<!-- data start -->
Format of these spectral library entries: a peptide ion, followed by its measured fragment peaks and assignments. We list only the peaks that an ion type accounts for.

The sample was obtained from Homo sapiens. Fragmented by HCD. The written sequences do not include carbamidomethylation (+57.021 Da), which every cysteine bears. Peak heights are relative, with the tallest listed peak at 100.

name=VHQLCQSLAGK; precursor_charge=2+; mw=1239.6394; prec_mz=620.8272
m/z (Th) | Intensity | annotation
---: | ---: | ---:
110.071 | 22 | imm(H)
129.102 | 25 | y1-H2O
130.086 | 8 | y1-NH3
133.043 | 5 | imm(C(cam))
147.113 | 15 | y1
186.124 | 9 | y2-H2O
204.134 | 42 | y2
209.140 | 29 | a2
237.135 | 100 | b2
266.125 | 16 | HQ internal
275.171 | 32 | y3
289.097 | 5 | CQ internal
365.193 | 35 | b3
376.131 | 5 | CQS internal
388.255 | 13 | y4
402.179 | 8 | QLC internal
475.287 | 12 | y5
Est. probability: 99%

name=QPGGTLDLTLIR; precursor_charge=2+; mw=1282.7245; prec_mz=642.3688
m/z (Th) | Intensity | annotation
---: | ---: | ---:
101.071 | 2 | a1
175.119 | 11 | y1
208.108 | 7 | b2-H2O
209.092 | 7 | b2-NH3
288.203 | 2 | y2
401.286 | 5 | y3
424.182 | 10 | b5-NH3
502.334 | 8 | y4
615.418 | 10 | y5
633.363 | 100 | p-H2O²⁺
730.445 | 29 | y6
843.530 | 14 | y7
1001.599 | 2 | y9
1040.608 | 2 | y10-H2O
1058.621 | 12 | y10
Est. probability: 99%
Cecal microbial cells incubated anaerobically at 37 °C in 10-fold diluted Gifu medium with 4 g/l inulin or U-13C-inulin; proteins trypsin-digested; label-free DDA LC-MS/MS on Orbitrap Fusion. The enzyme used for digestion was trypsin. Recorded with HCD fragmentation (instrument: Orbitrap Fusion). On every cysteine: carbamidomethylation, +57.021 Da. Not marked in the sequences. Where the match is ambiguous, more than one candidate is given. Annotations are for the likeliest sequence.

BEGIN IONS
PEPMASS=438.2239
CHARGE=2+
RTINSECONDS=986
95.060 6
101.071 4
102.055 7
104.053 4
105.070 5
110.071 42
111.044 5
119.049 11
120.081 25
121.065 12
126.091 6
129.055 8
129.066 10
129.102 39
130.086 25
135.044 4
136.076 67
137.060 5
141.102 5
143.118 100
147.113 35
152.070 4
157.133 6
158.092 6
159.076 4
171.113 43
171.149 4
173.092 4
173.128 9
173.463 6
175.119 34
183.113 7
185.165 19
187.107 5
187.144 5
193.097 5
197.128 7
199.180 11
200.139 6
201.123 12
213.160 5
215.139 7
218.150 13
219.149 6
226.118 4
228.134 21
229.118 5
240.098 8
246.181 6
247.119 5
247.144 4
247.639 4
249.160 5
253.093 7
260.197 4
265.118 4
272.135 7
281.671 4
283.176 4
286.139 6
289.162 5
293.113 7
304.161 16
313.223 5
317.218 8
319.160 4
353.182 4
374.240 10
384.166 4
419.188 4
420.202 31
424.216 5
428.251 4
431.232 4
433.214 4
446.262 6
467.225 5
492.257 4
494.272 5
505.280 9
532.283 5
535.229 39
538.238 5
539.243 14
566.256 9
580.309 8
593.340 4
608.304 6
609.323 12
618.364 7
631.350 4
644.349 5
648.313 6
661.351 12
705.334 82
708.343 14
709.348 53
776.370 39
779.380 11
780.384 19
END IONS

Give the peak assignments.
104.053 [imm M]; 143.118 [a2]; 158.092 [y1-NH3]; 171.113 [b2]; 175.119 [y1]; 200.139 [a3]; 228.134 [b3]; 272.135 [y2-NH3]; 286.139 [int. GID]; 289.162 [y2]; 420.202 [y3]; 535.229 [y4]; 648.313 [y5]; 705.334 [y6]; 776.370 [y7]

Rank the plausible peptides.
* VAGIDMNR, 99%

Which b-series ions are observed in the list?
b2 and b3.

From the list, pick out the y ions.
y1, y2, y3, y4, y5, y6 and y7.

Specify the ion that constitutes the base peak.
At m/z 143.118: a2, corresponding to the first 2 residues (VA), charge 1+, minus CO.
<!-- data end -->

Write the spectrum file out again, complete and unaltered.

Format of these spectral library entries: a peptide ion, followed by its measured fragment peaks and assignments. We list only the peaks that an ion type accounts for.

The sample was obtained from Homo sapiens. Fragmented by HCD. The written sequences do not include carbamidomethylation (+57.021 Da), which every cysteine bears. Peak heights are relative, with the tallest listed peak at 100.

name=VHQLCQSLAGK; precursor_charge=2+; mw=1239.6394; prec_mz=620.8272
m/z (Th) | Intensity | annotation
---: | ---: | ---:
110.071 | 22 | imm(H)
129.102 | 25 | y1-H2O
130.086 | 8 | y1-NH3
133.043 | 5 | imm(C(cam))
147.113 | 15 | y1
186.124 | 9 | y2-H2O
204.134 | 42 | y2
209.140 | 29 | a2
237.135 | 100 | b2
266.125 | 16 | HQ internal
275.171 | 32 | y3
289.097 | 5 | CQ internal
365.193 | 35 | b3
376.131 | 5 | CQS internal
388.255 | 13 | y4
402.179 | 8 | QLC internal
475.287 | 12 | y5
Est. probability: 99%

name=QPGGTLDLTLIR; precursor_charge=2+; mw=1282.7245; prec_mz=642.3688
m/z (Th) | Intensity | annotation
---: | ---: | ---:
101.071 | 2 | a1
175.119 | 11 | y1
208.108 | 7 | b2-H2O
209.092 | 7 | b2-NH3
288.203 | 2 | y2
401.286 | 5 | y3
424.182 | 10 | b5-NH3
502.334 | 8 | y4
615.418 | 10 | y5
633.363 | 100 | p-H2O²⁺
730.445 | 29 | y6
843.530 | 14 | y7
1001.599 | 2 | y9
1040.608 | 2 | y10-H2O
1058.621 | 12 | y10
Est. probability: 99%
Cecal microbial cells incubated anaerobically at 37 °C in 10-fold diluted Gifu medium with 4 g/l inulin or U-13C-inulin; proteins trypsin-digested; label-free DDA LC-MS/MS on Orbitrap Fusion. The enzyme used for digestion was trypsin. Recorded with HCD fragmentation (instrument: Orbitrap Fusion). On every cysteine: carbamidomethylation, +57.021 Da. Not marked in the sequences. Where the match is ambiguous, more than one candidate is given. Annotations are for the likeliest sequence.

BEGIN IONS
PEPMASS=438.2239
CHARGE=2+
RTINSECONDS=986
95.060 6
101.071 4
102.055 7
104.053 4
105.070 5
110.071 42
111.044 5
119.049 11
120.081 25
121.065 12
126.091 6
129.055 8
129.066 10
129.102 39
130.086 25
135.044 4
136.076 67
137.060 5
141.102 5
143.118 100
147.113 35
152.070 4
157.133 6
158.092 6
159.076 4
171.113 43
171.149 4
173.092 4
173.128 9
173.463 6
175.119 34
183.113 7
185.165 19
187.107 5
187.144 5
193.097 5
197.128 7
199.180 11
200.139 6
201.123 12
213.160 5
215.139 7
218.150 13
219.149 6
226.118 4
228.134 21
229.118 5
240.098 8
246.181 6
247.119 5
247.144 4
247.639 4
249.160 5
253.093 7
260.197 4
265.118 4
272.135 7
281.671 4
283.176 4
286.139 6
289.162 5
293.113 7
304.161 16
313.223 5
317.218 8
319.160 4
353.182 4
374.240 10
384.166 4
419.188 4
420.202 31
424.216 5
428.251 4
431.232 4
433.214 4
446.262 6
467.225 5
492.257 4
494.272 5
505.280 9
532.283 5
535.229 39
538.238 5
539.243 14
566.256 9
580.309 8
593.340 4
608.304 6
609.323 12
618.364 7
631.350 4
644.349 5
648.313 6
661.351 12
705.334 82
708.343 14
709.348 53
776.370 39
779.380 11
780.384 19
END IONS

Give the peak assignments.
104.053 [imm M]; 143.118 [a2]; 158.092 [y1-NH3]; 171.113 [b2]; 175.119 [y1]; 200.139 [a3]; 228.134 [b3]; 272.135 [y2-NH3]; 286.139 [int. GID]; 289.162 [y2]; 420.202 [y3]; 535.229 [y4]; 648.313 [y5]; 705.334 [y6]; 776.370 [y7]

Rank the plausible peptides.
* VAGIDMNR, 99%

Which b-series ions are observed in the list?
b2 and b3.

From the list, pick out the y ions.
y1, y2, y3, y4, y5, y6 and y7.

Specify the ion that constitutes the base peak.
At m/z 143.118: a2, corresponding to the first 2 residues (VA), charge 1+, minus CO.